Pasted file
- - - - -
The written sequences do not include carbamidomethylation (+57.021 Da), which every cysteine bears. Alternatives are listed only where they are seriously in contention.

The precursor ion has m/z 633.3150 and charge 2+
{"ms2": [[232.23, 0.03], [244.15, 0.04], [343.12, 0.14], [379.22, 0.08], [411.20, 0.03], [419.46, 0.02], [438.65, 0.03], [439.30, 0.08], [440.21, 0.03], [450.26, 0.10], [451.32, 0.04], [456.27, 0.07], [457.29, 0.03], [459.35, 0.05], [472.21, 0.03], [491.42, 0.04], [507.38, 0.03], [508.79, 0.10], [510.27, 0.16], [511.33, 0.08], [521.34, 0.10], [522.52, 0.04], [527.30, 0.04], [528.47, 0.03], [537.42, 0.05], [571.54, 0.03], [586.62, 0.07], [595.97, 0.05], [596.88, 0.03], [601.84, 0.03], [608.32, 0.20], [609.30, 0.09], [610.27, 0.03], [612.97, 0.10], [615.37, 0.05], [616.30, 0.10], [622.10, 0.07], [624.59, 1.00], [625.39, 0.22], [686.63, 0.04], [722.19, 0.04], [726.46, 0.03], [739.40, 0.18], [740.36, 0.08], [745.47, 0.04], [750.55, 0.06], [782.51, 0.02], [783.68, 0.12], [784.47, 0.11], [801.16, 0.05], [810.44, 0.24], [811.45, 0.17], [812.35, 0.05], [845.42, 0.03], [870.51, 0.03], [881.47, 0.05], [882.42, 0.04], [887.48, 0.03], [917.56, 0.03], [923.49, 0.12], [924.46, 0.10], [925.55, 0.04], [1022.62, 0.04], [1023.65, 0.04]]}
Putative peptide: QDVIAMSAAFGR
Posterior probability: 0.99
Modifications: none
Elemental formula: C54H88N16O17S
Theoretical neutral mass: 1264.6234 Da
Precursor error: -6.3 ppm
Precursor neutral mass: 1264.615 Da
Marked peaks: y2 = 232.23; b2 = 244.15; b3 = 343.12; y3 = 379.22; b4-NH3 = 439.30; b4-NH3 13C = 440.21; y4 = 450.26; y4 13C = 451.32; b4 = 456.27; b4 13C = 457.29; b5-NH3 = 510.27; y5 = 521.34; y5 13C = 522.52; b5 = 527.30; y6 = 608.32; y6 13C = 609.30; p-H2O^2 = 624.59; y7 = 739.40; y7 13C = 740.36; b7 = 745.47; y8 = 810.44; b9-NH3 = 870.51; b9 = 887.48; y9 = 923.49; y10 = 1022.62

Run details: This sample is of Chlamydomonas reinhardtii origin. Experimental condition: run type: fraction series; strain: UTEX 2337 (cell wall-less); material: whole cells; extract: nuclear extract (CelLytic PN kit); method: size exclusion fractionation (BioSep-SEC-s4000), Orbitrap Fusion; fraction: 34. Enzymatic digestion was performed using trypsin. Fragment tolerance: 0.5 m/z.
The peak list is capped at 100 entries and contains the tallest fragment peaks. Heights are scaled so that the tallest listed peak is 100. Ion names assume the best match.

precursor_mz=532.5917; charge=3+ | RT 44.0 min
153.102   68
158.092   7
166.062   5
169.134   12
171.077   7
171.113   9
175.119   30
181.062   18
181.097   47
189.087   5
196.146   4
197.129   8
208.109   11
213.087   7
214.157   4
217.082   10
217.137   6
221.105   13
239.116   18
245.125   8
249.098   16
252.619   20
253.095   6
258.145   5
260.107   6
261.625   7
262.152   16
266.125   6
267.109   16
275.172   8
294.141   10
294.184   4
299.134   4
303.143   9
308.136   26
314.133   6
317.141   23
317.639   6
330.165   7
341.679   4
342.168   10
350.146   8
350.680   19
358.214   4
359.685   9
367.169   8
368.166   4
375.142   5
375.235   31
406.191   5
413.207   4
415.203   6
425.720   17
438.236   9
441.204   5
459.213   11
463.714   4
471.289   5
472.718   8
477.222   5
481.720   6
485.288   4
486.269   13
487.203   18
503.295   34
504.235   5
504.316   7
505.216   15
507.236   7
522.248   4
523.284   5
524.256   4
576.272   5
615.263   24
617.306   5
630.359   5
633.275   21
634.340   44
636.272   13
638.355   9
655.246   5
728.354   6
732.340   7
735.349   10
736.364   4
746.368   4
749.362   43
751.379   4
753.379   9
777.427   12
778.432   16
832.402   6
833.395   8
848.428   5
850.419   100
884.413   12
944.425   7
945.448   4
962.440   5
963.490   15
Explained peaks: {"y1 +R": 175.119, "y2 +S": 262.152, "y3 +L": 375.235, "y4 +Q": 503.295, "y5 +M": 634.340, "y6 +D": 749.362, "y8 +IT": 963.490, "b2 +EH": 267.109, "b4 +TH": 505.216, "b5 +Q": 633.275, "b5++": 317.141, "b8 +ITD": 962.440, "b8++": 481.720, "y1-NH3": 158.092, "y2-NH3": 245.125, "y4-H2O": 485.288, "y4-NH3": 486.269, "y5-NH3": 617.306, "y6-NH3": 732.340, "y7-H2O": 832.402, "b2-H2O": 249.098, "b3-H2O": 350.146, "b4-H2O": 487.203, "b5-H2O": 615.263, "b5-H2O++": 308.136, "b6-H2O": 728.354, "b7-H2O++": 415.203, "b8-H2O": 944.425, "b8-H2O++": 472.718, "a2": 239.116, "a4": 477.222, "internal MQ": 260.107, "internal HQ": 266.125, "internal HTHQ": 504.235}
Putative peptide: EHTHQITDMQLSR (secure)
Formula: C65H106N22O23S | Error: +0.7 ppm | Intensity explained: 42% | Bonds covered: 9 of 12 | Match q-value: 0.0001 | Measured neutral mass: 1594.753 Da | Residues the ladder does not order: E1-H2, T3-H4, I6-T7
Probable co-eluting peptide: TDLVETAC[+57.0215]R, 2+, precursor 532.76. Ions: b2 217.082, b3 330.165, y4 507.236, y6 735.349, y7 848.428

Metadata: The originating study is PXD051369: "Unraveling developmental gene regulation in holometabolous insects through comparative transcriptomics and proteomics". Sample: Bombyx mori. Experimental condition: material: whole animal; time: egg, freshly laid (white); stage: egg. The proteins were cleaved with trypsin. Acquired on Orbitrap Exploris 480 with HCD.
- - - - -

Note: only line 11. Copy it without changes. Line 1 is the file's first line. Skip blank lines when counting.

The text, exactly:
Marked peaks: y2 = 232.23; b2 = 244.15; b3 = 343.12; y3 = 379.22; b4-NH3 = 439.30; b4-NH3 13C = 440.21; y4 = 450.26; y4 13C = 451.32; b4 = 456.27; b4 13C = 457.29; b5-NH3 = 510.27; y5 = 521.34; y5 13C = 522.52; b5 = 527.30; y6 = 608.32; y6 13C = 609.30; p-H2O^2 = 624.59; y7 = 739.40; y7 13C = 740.36; b7 = 745.47; y8 = 810.44; b9-NH3 = 870.51; b9 = 887.48; y9 = 923.49; y10 = 1022.62